Exploring the threads of Maine's History
What is Flaxapalooza?
Everyone knows about blueberries, lobsters, and lighthouses but few know how two hundred years of working with FLAX—the plant that provides linen—has shaped our state’s history and culture in deep and unique ways.
Flax is an ancient, hardy, and versatile plant that thrives in Maine’s soil and climate. Its varied uses are not only an important part of our history but continue to serve us well today. Flax and other plant fibers provided canvas for sails, as well as all the cordage, nets, and fishing lines that are essential to a maritime economy. Farmers depended on it for sacking and twine. Logging created a constant demand for rope and shelters, and for military tents and uniforms. Mainers all needed clothes— from work shirts and aprons, to petticoats and lace trimmed wedding gowns. Moccasins and boots were sewn with strong linen thread. And flax oil—known as linseed— is still widely used as a waterproofing agent and preservative for wood, leather, and masonry; an important component of linoleum, paints, and varnishes; and nutritious oils for animals and humans alike. Flax was and remains the source of practical and decorative items for the home—bed sheets and quilts, linens for the table, rugs for the floor—and countless other items from cheesecloth and baskets to artists’ canvas.
While the story of Maine is undoubtedly that of seafarers and lobstermen, loggers and farmers, FLAXAPALOOZA 2020! will celebrate the people, skills, and communities that transformed flax and other plant fibers into the extraordinary range of goods that continue to enhance and facilitate the lives of many. We will also spotlight the Maine makers and entrepreneurs who are reviving the use of flax and other plant fibers in everything from sustainable farming practices to a fashion revolution.
Our 2020 Events
In honor of Flaxapalooza 2020, Makers Guild of Maine will host 5 special Wednesday evenings that will follow the same format as the others but with a performance component that highlights the distinctive skills and culture contributed to Maine by immigrant communities. We hope to include communities from Armenia, Finland, Scotland/Ireland, Canada/Franco-American and East Africa. These evenings are always free to the Public.
Fiber College of Maine:
Fiber College of Maine will adopt Flax as the theme for the September 9-13, 2020 gathering.
Special classes will include:
Bobbin Lace, Spinning and Weaving Flax, Knitting with Flax yarn, Natural Dyes on Linen and Slow Stitching.
Sarah Haskell will be offering For the Love of Linen From the practical to the poetic. Attendees will explore the mystique of linen through spinning, weaving dish towels, and using linen in a range of projects - from art pieces, to clothing and domestic goods.
Katharine Cobey, currently enjoying exhibit space at the Ogunquit Museum of American Art and The Farnsworth Museum will be offering a five day master class entitled: A Celebration of Knitting Diagonal with Linen and other Bast Fiber Yarns. Attendees will learn Katharine’s signature trivia cast-on technique, lace and texture options to include in their own designs and discuss how linen and other bast fibers have innate qualities that can enhance a special project.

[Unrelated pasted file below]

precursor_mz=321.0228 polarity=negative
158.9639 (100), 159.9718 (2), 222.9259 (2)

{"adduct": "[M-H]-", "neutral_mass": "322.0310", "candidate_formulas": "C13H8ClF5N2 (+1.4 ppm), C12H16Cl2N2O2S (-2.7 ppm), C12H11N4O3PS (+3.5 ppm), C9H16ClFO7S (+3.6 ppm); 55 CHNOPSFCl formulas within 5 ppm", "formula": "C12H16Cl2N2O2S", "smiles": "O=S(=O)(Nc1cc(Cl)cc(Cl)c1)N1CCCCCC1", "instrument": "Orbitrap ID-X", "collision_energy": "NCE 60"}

Banjo Making: more information to follow
Special lectures will include:
The Unbroken Thread: 200 Years of Spinning and Weaving in Maine
Three fiber artists will weave together stories and demonstrations on the “great wheel,” a large traditional spinning wheel, by Susanne Grosjean, an expert on early American spinning wheels. Susan Barrett Merrill, whose ancestors were Maine spinners and weavers from Bloomfield (now Skowhegan), will be presenting on the history of flax growing and spinning, a major industry in Maine in the early 19th century. She will spin flax into linen thread. Dr. Nancy Payne Alexander will bring a historian's eye to the long and continuous history of Maine women working with fiber to the present.
Lace Collections from selected Maine Historical Societies by Jill Horton
September 16, 2020
Martha Wilson, Kantele Players, Finnish Heritage performance, baking Nisu a cardamom spiced traditional coffee bread and a Heritage wheat weaving class; July
Sara Grey is regarded as one of the foremost exponents of the old-time style. As well as singing and playing superbly Sara is a fine story-teller specialising in stories from northern New England where she grew up and learned many of her stories from her dad. Beanhole beans will be served and whittling spoons will be the craft.
Is this a yearly event?
Flaxapalooza 2020! is a Maine Bicentennial Celebration...but if there is enough interest we may continue the conversation into 2021...it offers a fascinating window onto Maine culture, history and it’s vibrant makers’ scene...time will tell.